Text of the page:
Fugitive emissions are a major unseen contributor to climate change and ‘waste’ over $30bn worth of usable products every year.
Faulty valves are an often hidden contributor to GHG emissions and account for 60 per cent of fugitive emissions, classified as leaks and irregular release of process gases or vapours from pressurised systems, big process, vessels, tanks, oil and gas systems and oil wells.
“Of all fugitive emissions methane is the second largest greenhouse gas and is probably the biggest contributor to global warming because it is 28 times more lethal than CO2 and it mostly comes from industrial processes,” Neil Poxon, CEO at Oxford Flow, said. “One of the IPCC’s four key targets is to reduce methane emission by 77 per cent because 3.6 trillion cubic feet of methane is released every year into the atmosphere with a product value of $30 billion and the majority of these emissions come from valves.”
Across industry real time monitoring of all kinds of emissions is available which is why the size of the problem is known, but to date the ability to fix it has been missing, Poxon explained. “The technology has not been available to solve the problem so it has traditionally been a matter of band aids and plaster fixing, bolting potential solutions onto existing leaky equipment. Not enough is being done across high-emitting industries like manufacturing, gas networks or fossil fuel production to remove, replace and innovate.”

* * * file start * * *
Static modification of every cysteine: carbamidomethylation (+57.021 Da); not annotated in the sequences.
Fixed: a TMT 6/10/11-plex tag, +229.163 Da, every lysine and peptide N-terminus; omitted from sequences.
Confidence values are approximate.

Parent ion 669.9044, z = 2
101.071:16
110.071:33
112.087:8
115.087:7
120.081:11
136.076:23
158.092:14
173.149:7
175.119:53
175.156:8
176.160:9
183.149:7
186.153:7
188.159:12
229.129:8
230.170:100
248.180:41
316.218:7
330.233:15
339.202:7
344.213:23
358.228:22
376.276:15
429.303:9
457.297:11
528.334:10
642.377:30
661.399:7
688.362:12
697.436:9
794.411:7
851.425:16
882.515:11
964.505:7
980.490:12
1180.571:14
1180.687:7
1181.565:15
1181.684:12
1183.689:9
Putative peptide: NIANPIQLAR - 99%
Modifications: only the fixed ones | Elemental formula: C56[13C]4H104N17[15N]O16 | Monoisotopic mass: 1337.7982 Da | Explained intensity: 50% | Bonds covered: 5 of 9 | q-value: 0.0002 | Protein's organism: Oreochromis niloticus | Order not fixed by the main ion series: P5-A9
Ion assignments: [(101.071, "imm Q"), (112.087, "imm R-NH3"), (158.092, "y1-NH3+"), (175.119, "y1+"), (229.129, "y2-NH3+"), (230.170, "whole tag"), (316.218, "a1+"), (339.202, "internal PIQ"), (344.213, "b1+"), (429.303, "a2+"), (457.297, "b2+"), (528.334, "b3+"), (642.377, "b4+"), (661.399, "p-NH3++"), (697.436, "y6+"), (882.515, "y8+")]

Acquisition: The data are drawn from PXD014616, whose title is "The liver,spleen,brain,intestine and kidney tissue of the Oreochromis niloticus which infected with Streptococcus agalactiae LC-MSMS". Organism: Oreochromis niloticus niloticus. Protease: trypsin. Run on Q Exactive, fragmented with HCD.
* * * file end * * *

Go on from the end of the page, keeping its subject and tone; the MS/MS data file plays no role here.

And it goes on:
Of all of the leakage from valves 80 per cent comes from the stem seal interface and the mechanical drive train, the actuator that opens and closes the valve, and from a rubber diaphragm which regulates the flow. In making its new valves Oxford Flow has designed out the stem seal and mechanical drive train and removed all use of rubber diaphragms within the valve itself.
The planned widespread use of hydrogen as part of the low carbon energy transition could increase the prevalence of fugitive emissions due to hydrogen’s negative effect on seals. Oxford Flow valves are the first to be fully hydrogen compatible, both innovations recognised by the American Society of Mechanical Engineers who awarded the company first prize for innovation at last year’s Oil and Gas Technology Conference in Houston.
“There are three main areas of concern around fugitive emissions, the leakage resulting environmental issues, then there’s the financial cost and when you introduce hydrogen there is a major concern around safety,” Poxon concluded. “Hydrogen is dangerous so it is vital to eliminate the potential for leaks and fugitive emissions. In doing so you will reduce health and safety risks, it will save you money, it helps with transport and distribution and it helps to minimise environmental impact.”